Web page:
Being too small to rate its own U.S. Census district, no one knows how many Navajo actually live in Cow Springs. There are no discernible commercial services available in the settlement. With that, the “Cow Springs Head Start” nursery school appears to be the most prominent enterprise in town. To see for myself, in October 2013 I took a quick driving tour of Cow Springs. After looking around, I would guess the place has a few hundred residents.
After inspecting the ruin of the former Cow Springs Trading Post, I then drove across the highway, over a railroad grade crossing and into a tiny hamlet of mostly well-kept frame houses. Turning south on what appeared to be the major road in town, my path paralleled the highway. With my travel trailer in tow, I could not locate Cow Springs Lake, which I knew lay to my southwest. Although I could see the growth of a tree line upstream of the dwindling lake, I could not risk becoming stuck on some dead end road.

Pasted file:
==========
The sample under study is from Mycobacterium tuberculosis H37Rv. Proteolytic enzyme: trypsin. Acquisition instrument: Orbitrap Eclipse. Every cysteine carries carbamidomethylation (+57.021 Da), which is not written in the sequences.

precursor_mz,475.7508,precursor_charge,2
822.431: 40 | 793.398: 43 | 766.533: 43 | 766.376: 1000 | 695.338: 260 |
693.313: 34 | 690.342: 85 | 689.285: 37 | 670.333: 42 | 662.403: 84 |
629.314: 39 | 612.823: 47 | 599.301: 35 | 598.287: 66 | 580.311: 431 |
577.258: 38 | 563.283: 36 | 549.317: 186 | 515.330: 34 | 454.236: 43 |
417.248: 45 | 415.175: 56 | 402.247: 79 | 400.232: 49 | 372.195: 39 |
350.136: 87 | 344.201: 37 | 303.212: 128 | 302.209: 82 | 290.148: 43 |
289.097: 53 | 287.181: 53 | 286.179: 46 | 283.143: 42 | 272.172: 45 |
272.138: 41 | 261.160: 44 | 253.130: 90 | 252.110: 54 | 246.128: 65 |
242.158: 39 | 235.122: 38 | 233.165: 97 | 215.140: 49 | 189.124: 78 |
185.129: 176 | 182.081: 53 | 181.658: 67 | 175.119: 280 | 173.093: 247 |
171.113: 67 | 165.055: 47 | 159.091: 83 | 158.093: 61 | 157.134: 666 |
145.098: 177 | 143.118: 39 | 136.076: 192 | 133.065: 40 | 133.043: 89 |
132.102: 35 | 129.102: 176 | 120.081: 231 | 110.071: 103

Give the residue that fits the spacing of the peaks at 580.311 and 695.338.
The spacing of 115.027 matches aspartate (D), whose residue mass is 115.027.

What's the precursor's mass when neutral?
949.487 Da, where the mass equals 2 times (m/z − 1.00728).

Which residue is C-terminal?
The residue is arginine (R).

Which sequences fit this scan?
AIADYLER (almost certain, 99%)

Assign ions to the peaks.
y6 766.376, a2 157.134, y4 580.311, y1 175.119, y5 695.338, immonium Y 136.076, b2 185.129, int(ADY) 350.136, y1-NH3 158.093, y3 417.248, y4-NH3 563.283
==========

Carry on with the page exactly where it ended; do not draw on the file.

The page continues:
Despite the fact that the Cow Springs Trading Post closed over forty-five years ago, human activity in and around the ghost-building remains high. The two artistic implements of choice remain spray-paint and the sledgehammer. Almost equal in their usage, paint covers old art as the hammers continue deconstructing what little remains of the building. Since my previous visit, in the spring of 2013, the rate of destruction was astonishing. Even the paint on the old Standard Oil Products pole-sign appeared more flaked and baked in the sun.
When observing public art, most humans tend to like older, more traditional works. Although portraits of warriors and braves once adorned the concrete block walls of the ruin, most are now gone or covered with many layers of seemingly random words and images. If we can surmise any underlying theme within recent art at Cow Springs, it is that those in power will fall some day. Apocalyptic art and poetry, accented by the hammers of destruction create accidental cubist works.